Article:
Antibodies against choline oxidase raised in a rabbit were purchased commercially from Sigma (St. Louis, MO, USA). Initially, the ultrathin sections were mounted on uncoated nickel grids, rinsed with 5% H2O2 and PBS buffer for three times (5 min per time), subsequently treated for 1 h at 25 °C with a blocking solution consisting of 0.25% (w/v) bovine serum albumin (BSA) (fraction V, Sigma), 0.05% (v/v) Tween 20 (Bio-Rad), 0.05% (w/v) NaN3, 1 mmol/L ethylenediaminetetraacetic acid (EDTA), 0.17 mol/L H3BO4, and 0.12 mol/L NaCl (pH 8.5), and then exposed to the primary antiserum diluted in 1:200 (v/v) in PBS buffer and incubated for 30 min. This was followed by 30 min incubation with the 10 nm-gold-conjugated secondary antiserum (goat anti-rabbit) in a 1:20 (v/v) dilution in PBS containing 1% (w/v) BSA. Samples were required to be vigorously rinsed six times with 1% PBS between the incubations, 5 min per time for optimum labeling, and finally were rinsed in sterilization ddH2O. After dried in the air, ultrathin sections were stained with 4% (v/v) uranyl acetate for 15 min and 2% (w/v) lead citrate for 5 min, and then examined in a transmission electron microscope (H-600-4, Hitachi Ltd., Japan).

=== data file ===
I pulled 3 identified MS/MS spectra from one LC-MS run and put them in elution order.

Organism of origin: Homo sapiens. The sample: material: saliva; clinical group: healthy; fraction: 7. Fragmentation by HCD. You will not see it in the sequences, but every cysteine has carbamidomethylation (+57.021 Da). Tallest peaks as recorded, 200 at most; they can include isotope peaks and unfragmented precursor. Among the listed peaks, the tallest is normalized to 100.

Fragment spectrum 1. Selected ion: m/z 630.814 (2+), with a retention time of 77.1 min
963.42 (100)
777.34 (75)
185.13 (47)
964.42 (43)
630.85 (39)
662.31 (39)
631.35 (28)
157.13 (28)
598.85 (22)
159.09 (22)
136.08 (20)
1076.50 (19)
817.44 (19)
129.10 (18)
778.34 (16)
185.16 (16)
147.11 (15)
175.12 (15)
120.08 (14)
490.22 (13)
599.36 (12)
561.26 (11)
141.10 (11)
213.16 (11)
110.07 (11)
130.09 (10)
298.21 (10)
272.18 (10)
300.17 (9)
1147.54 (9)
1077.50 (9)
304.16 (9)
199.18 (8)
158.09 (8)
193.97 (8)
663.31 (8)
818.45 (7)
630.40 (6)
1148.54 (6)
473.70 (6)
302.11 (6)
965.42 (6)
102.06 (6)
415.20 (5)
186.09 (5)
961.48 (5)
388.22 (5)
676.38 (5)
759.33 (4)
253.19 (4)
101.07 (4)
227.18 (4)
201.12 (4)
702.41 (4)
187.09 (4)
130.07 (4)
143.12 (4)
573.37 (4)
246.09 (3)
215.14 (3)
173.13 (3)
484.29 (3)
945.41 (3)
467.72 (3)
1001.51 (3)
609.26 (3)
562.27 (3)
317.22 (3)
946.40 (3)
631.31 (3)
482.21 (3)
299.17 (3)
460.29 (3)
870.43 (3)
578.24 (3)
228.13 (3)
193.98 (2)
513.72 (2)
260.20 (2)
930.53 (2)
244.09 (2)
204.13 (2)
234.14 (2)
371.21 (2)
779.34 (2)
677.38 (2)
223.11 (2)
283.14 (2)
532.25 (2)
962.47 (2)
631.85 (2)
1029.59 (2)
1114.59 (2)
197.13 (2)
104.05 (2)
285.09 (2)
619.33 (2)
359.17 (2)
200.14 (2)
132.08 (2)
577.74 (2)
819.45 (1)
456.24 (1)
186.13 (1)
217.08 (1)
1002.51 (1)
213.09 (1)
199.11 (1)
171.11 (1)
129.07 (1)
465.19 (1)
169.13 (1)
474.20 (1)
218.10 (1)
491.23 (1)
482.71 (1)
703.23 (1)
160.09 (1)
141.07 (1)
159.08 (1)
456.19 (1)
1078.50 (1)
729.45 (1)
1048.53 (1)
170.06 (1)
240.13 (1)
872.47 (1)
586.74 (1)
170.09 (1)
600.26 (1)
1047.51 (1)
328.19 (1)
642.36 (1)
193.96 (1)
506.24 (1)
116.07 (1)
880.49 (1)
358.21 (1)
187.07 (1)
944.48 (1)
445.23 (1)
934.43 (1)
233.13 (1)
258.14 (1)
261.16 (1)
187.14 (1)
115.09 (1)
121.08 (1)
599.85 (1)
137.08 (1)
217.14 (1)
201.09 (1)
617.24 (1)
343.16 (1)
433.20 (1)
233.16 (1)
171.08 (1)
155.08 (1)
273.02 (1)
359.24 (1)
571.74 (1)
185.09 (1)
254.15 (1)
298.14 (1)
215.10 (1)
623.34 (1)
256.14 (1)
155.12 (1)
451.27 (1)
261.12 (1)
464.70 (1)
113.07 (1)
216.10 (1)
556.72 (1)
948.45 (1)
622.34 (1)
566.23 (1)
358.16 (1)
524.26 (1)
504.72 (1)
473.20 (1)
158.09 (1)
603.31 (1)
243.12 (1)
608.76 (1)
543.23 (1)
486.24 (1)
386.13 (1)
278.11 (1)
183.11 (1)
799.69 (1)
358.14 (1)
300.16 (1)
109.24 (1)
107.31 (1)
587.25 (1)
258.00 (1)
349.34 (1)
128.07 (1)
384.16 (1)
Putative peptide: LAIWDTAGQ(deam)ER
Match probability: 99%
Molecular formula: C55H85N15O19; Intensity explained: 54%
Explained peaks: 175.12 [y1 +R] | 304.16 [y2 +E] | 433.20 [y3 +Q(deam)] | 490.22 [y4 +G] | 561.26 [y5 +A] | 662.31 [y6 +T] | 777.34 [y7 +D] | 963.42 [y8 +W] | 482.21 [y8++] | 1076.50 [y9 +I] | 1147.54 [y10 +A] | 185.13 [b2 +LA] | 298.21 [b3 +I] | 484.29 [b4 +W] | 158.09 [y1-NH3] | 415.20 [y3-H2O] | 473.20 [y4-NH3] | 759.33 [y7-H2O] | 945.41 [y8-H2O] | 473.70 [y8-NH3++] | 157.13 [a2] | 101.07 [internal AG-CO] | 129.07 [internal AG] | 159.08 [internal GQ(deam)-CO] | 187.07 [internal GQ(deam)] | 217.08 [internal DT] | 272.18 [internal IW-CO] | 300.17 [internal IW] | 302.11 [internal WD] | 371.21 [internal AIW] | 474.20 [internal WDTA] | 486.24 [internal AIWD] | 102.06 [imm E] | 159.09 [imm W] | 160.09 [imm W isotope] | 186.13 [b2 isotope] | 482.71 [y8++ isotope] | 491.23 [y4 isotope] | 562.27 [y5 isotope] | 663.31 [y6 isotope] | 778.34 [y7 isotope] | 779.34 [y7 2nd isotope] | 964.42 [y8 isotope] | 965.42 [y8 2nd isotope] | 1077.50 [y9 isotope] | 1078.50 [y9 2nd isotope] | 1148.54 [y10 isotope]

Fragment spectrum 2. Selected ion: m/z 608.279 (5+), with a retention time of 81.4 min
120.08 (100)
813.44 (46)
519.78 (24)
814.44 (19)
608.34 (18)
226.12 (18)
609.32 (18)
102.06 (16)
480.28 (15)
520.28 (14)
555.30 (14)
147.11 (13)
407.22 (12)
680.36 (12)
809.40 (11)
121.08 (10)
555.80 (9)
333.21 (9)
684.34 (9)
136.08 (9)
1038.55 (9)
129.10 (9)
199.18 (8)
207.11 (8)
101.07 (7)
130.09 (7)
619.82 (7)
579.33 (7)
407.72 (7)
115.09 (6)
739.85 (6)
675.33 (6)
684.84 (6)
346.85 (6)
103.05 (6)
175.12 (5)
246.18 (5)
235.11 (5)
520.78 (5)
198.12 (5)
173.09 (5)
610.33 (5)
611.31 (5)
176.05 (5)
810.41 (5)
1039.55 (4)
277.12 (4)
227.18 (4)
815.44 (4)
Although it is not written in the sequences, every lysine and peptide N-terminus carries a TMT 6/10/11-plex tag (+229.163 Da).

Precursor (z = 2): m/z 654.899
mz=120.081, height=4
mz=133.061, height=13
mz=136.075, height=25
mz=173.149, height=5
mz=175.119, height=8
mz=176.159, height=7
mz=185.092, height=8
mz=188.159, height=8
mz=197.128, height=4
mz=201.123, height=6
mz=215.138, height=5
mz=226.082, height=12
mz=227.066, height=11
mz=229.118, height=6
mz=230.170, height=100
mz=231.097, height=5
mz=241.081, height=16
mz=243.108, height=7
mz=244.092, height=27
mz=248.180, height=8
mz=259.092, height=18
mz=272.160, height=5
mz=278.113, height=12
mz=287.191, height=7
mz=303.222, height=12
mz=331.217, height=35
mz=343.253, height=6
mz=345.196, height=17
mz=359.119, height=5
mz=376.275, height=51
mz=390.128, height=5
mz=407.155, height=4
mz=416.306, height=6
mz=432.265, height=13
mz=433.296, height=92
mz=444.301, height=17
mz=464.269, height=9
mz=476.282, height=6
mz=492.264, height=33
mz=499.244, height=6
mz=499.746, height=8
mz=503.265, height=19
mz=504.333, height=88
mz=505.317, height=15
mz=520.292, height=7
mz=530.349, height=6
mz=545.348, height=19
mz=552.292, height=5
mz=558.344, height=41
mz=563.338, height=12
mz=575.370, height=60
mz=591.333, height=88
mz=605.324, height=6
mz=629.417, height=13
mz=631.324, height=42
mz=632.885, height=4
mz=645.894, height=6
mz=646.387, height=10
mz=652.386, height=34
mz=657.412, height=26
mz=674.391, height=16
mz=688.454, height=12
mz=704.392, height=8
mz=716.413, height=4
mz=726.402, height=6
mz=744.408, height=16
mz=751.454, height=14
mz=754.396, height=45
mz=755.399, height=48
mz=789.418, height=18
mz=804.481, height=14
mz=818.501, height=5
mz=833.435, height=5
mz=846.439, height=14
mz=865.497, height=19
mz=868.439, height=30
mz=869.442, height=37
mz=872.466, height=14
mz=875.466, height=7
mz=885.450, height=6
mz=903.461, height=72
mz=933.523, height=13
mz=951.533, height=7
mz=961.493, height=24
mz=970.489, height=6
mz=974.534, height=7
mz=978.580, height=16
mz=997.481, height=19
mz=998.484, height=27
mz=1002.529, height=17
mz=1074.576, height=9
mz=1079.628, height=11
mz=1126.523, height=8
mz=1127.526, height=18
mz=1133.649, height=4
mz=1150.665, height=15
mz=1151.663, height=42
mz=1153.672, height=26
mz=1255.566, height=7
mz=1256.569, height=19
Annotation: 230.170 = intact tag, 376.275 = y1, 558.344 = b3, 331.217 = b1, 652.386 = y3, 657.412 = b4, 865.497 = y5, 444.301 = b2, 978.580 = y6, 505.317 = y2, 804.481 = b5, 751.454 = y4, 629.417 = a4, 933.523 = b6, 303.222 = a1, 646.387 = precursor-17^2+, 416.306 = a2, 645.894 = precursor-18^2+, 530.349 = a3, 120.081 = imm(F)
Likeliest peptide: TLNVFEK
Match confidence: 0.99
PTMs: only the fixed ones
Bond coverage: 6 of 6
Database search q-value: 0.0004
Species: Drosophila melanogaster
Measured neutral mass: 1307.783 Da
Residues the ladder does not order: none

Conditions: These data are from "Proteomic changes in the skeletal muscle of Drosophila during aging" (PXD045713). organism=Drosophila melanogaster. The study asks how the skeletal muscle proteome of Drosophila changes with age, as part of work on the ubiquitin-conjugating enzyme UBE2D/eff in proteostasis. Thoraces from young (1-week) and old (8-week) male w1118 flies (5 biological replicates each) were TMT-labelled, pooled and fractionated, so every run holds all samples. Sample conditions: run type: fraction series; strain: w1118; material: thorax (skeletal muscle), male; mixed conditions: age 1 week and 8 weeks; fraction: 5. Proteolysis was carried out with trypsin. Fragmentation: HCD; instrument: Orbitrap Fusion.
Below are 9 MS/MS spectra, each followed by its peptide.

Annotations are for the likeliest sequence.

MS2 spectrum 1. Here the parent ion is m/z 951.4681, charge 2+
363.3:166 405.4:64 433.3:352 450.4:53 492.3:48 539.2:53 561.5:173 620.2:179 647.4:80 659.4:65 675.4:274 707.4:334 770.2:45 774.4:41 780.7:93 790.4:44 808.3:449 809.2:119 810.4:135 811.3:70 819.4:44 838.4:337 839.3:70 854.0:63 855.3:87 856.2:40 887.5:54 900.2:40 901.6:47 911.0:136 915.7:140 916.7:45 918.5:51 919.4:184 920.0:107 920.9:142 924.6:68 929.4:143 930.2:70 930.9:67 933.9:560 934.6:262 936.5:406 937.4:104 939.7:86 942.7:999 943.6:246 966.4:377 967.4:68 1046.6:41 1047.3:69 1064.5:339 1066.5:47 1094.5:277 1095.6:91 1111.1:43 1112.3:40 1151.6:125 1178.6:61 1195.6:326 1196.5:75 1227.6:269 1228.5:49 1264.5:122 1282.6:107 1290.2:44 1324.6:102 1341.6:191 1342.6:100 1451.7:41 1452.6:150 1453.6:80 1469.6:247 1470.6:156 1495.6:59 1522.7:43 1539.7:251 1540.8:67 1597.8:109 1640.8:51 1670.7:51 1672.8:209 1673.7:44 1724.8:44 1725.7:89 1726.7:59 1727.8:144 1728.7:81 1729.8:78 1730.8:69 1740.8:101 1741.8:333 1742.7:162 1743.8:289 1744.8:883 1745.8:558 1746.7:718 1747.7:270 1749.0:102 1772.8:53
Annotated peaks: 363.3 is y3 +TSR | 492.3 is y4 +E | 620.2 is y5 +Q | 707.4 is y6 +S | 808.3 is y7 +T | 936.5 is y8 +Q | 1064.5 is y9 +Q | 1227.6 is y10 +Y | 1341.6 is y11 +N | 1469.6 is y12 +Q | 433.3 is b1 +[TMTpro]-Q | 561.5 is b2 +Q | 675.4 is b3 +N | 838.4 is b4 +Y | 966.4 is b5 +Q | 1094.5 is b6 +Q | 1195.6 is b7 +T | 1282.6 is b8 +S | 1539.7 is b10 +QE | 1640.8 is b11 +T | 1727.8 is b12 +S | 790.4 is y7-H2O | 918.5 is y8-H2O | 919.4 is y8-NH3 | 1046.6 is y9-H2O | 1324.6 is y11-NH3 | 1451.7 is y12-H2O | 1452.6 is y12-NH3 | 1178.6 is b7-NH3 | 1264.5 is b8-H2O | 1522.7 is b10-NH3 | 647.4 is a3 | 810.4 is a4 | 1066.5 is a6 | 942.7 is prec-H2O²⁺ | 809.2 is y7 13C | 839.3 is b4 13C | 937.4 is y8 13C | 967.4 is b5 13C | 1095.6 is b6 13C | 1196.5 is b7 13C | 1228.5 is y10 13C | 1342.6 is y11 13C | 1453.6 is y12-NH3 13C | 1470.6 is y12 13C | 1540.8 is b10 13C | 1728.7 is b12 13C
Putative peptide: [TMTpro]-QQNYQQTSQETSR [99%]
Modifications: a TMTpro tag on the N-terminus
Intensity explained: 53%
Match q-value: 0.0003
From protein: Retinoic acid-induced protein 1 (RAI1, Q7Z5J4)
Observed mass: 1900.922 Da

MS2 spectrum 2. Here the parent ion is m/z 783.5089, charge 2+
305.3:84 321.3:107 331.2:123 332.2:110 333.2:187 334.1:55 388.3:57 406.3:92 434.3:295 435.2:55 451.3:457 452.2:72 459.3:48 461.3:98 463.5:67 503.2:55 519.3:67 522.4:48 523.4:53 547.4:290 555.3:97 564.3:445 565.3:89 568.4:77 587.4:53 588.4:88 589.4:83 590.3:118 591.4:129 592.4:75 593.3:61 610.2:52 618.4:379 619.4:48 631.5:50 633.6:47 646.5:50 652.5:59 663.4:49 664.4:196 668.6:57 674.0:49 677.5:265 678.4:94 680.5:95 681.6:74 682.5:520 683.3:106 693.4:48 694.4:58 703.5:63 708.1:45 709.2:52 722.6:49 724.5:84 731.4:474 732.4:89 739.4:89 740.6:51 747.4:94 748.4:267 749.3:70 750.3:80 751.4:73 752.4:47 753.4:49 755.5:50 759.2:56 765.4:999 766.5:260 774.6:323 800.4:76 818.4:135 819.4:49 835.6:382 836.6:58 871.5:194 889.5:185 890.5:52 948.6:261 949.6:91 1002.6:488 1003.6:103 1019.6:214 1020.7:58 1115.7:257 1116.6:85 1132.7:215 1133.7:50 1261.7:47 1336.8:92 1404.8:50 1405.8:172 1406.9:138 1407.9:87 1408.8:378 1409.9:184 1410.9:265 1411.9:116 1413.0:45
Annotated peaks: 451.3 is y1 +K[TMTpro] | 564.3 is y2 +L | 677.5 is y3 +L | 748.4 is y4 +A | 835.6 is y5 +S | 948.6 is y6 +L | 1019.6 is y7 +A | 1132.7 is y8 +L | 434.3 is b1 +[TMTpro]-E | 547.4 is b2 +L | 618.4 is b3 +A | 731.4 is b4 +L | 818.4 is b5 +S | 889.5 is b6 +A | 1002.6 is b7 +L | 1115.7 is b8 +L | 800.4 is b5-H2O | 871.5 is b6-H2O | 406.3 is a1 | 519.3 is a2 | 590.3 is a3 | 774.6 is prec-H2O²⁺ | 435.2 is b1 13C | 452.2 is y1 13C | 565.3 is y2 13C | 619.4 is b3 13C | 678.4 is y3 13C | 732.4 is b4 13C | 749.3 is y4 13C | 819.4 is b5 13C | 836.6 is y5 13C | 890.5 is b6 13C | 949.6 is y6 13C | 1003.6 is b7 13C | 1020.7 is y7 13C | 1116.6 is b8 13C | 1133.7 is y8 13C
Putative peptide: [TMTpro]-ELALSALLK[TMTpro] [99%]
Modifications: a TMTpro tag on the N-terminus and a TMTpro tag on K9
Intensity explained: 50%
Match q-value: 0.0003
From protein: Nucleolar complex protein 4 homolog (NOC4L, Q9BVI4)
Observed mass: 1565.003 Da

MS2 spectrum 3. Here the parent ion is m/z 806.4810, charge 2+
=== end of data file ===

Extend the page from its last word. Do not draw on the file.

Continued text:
2.7. Betaine measurement

Approximately 5 g fresh leaf materials were ground to a fine powder in liquid nitrogen. The powder was suspended in 25 ml of 1.0 mol/L H2SO4 and incubated at 25 °C for 2 h. Cell debris were removed by centrifugation at 1000×g for 10 min. The supernatant was incubated in 10 ml of KI-I2 solution (15.7 g I2 and 20 g KI dissolved in 100 ml of 1 mol/L HCl) at 0 °C for 2 h, and centrifuged at 1000×g for 30 min and the periodide adducts of betaine were collected. The resulting periodide adducts of betaine were then dissolved in 0.5 ml of D2O, which contained 0.5 mmol 2-methyl-2-propanol (tBA) as an internal standard, and were used for the determination of 1H-nuclear magnetic resonance (1H-NMR). Detailed procedure can be found in Hayashi et al. (1997).

2.8. Net photosynthetic rate (P n) measurement